What would an adult who had been blind all his life be able to see, if the cause of his blindness was suddenly removed? This question was asked by several empiricist philosophers. John Locke considered the possibilities of such a case in 1690, following the question posed in a letter from his friend William Molyneux:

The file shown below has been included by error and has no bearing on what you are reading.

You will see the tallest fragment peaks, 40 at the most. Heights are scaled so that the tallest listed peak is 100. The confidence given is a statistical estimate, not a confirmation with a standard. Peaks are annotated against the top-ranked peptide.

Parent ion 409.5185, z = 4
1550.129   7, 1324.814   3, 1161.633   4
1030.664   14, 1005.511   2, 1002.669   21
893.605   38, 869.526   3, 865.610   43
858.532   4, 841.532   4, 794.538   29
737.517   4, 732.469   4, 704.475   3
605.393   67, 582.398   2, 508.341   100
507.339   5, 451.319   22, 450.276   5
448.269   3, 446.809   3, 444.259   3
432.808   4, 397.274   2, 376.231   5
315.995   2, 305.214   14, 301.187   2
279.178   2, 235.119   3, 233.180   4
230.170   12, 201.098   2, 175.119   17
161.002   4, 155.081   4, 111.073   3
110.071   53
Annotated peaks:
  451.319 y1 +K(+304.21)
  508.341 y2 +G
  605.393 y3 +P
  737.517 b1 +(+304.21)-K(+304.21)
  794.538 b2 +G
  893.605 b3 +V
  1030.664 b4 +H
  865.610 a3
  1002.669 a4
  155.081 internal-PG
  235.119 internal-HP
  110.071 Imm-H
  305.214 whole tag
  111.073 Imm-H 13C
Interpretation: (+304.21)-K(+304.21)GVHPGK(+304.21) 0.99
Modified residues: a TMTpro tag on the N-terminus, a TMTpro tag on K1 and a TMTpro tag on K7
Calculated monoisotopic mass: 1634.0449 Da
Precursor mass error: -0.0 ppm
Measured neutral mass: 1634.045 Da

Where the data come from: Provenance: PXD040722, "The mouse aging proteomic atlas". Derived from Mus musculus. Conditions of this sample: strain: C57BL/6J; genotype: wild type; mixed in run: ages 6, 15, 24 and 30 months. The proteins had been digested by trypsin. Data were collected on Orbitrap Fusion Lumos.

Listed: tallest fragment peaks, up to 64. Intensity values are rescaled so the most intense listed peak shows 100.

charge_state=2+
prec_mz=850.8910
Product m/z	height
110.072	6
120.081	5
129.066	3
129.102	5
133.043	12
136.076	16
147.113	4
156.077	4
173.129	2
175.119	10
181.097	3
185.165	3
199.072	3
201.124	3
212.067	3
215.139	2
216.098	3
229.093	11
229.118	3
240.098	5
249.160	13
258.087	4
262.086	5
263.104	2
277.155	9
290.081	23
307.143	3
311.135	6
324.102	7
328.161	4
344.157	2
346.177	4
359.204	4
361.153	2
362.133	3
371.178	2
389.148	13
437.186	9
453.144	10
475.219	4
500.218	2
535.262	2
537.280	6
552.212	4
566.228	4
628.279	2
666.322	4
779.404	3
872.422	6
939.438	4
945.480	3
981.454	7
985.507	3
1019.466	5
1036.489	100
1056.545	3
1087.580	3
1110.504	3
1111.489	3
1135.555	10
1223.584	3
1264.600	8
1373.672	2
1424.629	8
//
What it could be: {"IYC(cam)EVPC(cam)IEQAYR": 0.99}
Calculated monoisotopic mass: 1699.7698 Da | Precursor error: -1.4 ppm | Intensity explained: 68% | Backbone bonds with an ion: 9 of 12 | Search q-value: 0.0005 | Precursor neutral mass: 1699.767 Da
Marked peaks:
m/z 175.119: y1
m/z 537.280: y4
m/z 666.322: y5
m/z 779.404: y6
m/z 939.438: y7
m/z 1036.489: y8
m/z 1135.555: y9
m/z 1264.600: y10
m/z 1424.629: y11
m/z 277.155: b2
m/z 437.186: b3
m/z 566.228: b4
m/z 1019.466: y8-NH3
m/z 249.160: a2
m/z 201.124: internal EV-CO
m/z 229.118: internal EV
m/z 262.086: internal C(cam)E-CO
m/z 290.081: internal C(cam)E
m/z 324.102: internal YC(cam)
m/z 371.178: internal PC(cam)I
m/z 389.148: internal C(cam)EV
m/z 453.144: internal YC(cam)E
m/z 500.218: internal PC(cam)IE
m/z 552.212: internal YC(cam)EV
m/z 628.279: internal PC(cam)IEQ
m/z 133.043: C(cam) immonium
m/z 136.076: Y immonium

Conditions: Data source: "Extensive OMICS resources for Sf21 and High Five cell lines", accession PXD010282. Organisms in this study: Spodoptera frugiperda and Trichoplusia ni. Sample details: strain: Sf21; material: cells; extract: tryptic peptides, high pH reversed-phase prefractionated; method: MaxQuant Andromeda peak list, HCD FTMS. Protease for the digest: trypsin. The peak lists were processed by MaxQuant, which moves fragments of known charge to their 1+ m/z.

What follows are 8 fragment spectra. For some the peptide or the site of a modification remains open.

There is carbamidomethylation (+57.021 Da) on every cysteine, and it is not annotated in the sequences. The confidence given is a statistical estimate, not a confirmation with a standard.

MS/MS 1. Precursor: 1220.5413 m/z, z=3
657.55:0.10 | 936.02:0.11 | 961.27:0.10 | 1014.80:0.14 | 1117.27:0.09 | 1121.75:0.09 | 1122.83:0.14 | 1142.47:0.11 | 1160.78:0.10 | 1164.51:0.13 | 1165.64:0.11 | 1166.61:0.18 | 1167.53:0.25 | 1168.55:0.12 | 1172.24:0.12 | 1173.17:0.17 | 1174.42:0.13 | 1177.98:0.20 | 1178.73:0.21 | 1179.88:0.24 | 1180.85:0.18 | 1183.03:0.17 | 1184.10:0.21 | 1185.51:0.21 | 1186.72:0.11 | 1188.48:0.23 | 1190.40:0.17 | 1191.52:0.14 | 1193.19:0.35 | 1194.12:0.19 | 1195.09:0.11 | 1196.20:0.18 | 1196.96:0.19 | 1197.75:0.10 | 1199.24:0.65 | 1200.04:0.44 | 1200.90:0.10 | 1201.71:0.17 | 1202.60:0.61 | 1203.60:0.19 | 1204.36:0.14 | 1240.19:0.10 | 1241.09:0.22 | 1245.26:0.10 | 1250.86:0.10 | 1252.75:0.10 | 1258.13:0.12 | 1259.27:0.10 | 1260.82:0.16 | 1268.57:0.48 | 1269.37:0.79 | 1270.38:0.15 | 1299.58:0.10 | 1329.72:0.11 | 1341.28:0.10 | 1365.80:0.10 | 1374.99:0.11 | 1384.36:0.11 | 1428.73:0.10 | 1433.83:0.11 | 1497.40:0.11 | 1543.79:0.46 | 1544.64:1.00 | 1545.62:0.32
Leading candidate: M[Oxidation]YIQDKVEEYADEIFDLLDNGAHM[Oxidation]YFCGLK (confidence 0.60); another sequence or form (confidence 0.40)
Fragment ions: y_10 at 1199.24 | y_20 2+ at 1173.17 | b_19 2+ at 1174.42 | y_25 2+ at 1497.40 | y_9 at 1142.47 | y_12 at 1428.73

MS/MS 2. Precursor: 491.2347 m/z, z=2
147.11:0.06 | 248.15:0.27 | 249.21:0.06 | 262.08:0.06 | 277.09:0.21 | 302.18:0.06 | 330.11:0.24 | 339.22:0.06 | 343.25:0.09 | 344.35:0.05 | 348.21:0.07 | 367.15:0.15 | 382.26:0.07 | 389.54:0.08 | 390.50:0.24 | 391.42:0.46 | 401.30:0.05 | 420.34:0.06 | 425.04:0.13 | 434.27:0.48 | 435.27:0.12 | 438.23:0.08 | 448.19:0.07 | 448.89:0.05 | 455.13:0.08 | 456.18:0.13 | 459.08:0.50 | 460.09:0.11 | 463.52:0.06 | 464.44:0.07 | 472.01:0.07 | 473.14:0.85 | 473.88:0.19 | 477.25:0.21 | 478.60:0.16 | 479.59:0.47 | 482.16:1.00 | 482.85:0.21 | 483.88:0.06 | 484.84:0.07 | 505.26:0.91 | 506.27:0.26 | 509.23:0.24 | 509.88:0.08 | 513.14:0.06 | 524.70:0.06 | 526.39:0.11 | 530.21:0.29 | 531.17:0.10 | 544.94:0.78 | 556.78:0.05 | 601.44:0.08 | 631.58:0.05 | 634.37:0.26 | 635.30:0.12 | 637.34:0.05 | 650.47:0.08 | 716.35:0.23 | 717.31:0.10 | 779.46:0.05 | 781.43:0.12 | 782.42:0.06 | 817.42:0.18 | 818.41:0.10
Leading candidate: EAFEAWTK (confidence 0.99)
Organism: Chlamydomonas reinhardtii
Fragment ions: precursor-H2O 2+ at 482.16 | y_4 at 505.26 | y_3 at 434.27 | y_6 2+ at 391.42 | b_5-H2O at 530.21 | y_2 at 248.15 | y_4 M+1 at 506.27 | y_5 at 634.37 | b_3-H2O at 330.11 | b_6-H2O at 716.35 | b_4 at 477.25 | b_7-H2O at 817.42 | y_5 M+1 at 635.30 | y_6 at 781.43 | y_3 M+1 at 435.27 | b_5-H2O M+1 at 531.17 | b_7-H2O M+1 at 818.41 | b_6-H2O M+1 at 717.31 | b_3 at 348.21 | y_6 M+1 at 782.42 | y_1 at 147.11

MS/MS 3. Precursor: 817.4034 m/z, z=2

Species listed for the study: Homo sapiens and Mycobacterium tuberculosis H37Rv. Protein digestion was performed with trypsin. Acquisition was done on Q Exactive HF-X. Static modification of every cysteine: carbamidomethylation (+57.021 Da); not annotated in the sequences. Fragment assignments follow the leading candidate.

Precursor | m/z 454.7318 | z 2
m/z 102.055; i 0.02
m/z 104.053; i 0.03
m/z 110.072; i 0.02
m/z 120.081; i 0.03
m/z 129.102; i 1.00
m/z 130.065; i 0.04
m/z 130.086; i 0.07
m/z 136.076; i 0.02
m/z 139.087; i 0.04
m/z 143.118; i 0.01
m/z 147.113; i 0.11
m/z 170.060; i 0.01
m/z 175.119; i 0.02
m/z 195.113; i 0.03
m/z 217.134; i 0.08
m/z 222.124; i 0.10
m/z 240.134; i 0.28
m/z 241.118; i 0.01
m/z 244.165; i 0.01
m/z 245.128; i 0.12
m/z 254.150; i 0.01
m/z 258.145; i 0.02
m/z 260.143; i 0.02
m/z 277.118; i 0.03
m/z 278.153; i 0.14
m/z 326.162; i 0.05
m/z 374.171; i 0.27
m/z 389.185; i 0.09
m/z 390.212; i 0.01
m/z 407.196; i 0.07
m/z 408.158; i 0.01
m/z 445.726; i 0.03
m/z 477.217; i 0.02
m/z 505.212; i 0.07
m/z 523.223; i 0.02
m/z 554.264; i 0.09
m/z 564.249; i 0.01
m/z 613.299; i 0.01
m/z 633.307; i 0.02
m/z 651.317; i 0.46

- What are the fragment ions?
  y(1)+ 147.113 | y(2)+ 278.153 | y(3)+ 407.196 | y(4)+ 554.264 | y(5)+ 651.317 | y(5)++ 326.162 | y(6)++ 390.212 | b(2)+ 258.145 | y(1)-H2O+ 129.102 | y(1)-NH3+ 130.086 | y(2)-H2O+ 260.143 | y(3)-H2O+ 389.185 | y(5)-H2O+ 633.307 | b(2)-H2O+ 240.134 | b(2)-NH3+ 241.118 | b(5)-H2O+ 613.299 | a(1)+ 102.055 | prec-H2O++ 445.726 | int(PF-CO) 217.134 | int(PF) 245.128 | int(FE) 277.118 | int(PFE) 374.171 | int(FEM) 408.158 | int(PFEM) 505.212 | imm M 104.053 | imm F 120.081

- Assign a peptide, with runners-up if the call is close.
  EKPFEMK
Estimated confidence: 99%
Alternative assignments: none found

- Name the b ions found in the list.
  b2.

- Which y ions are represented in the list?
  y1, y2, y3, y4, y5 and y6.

Suppose a man born blind, and now adult, and taught by his touch to distinguish between a cube and a sphere of the same metal. Suppose then the cube and the sphere were placed on a table, and the blind man made to see: query, whether by his sight, before he touched them, could he distinguish and tell which was the globe and which the cube? . . . The acute and judicious proposer answers: not. For though he has obtained the experience of how the globe, how the cube, affects his touch, yet he has not yet attained the experience that what affects his touch so or so, must affect his sight so or so . . .